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VINSON: Bloodshed on Senate floor prescursor to Civil War?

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Right off, allow me to declare I am not a Civil War historian or expert by any stretch of the imagination.

Here lately, though, I’ve been reading up on the War Between the States, and I happened up on some information that proved to be quite enlightening, something of which the majority, I’m confident, are unaware.

Basically, the Civil War was a major conflict between the northern states and the southern states pitting pro-slavery advocates against antislavery abolitionists—Confederate against Yankee, as it’s been called. Slavery, in this particular context, could be defined as: Blacks of African lineage held in absolute servitude by white plantation owners in the American South, though some northerners also were slave owners. The Civil War began in 1861 and ended in 1865.

Some cite Eli Whitney’s invention of the cotton gin in the 1790s as the key factor that ultimately led to the Civil War, which resulted in more than 600,000 being killed, with much of the South’s infrastructure being destroyed.

Prior, the task of removing cotton seed from the lint to make the fibers usable, thus marketable, had been painstakingly performed by the hands of slaves.

When the cotton gin came along, however, it separated out the fibers, and because of this advanced technology, cotton production in the Deep South increased six-fold. As a result, slave labor was in greater demand than ever.

While the cotton gin might have kindled the fire, other factors arguably caused the fire to blaze out of control.

The early morning of Oct. 16, 1859, in an attempt to help stamp out slavery, the “South’s peculiar institution,” John Brown, a die-hard abolitionist, led a force of approximately 21 men in a raid on the federal armory located in Harper’s Ferry, Va.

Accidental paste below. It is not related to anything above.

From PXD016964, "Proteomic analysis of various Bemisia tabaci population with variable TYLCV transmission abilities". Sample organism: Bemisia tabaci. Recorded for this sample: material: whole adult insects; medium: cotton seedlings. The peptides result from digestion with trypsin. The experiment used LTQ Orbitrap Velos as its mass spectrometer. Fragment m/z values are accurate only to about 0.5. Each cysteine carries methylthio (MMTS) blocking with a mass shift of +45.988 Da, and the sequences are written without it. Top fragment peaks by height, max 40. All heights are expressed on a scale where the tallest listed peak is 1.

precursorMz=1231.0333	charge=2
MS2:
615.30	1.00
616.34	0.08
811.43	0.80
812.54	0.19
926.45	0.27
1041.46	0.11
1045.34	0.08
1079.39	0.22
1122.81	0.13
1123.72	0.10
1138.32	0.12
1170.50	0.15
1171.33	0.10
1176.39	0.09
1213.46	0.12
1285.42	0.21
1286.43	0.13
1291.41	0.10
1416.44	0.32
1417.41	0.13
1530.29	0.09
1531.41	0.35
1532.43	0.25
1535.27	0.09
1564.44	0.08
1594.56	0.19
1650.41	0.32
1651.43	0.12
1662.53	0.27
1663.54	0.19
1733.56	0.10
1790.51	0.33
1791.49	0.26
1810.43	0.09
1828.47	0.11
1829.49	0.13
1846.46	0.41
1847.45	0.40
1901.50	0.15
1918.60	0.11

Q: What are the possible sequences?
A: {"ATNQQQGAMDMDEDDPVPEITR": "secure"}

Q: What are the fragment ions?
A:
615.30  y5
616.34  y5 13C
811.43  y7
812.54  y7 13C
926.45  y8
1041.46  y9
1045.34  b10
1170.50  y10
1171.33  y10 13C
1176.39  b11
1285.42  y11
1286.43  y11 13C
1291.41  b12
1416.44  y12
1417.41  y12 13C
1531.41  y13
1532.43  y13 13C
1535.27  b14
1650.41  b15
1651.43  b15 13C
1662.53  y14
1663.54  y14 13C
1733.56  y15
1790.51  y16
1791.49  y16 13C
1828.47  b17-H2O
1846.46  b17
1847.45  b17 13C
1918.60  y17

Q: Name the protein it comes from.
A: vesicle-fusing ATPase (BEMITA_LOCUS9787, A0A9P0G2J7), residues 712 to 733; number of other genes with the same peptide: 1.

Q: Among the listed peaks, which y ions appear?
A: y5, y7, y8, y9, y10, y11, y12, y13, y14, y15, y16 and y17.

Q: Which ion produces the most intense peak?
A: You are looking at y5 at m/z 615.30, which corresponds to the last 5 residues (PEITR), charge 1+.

Brown had enlisted the help of noted abolitionists Harriet Tubman and Frederick Douglass.

Tubman did not participate in the raid because she was too sick at the time, and Douglass declined because he thought Brown’s plan was doomed for failure, a prediction that proved  true.

The Marines were called in to deal with Brown’s raid on Harper’s Ferry.

On Oct. 18, 1859, after some fierce gun battles, Brown was taken prisoner by Lt. James Ewell Brown “Jeb” Stuart, acting under the direct command of none other than Col. Robert E. Lee.

On Dec. 2, 1859, John Brown was hung from the gallows until dead for his raid on Harper’s Ferry.

Interestingly, John Wilkes Booth, the assassin of President Abraham Lincoln, was present for Brown’s hanging.

A credible source states: “The irrepressible conflict was initiated at Harper’s Ferry.” However, it’s what might have actually caused Brown to raid Harper’s Ferry that is intriguing.

Charles Sumner was an attorney and strong abolitionist from Massachusetts. His political affiliations, at one point or the other,  included the Whig Party, Free Soil, and the Democratic and Republican parties. He was elected to the U.S. Senate in 1851.

On May 19, 1856, Sumner rose from his seat in the Senate Chamber and delivered a spellbinding antislavery speech to a standing room-only audience, attacking proponents for the “hateful embrace of slavery.”

Sumner singled out South Carolina, a much-pro slavery state, by saying civilization might be better off if the whole history of the state were “blotted out of existence.”

Feeling both he and his state had been affronted,  U.S. Rep. Preston Brooks, a pro-slavery Democrat from South Carolina, dished out retribution when, two days later, he attacked Sumner on the Senate floor, nearly beating him to death with a cane.

The blood flowed “copiously” and saturated Sumner’s clothes,” according to reports at the time.

It has been written that when Brown and his followers heard of Sumner’s beating by Brooks, “They went crazy. It seemed to be the finishing, decisive touch.”

A plausible theory is bloodshed on the Senate floor very well might have led to the Civil War.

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Civil War, History, Politics, Voices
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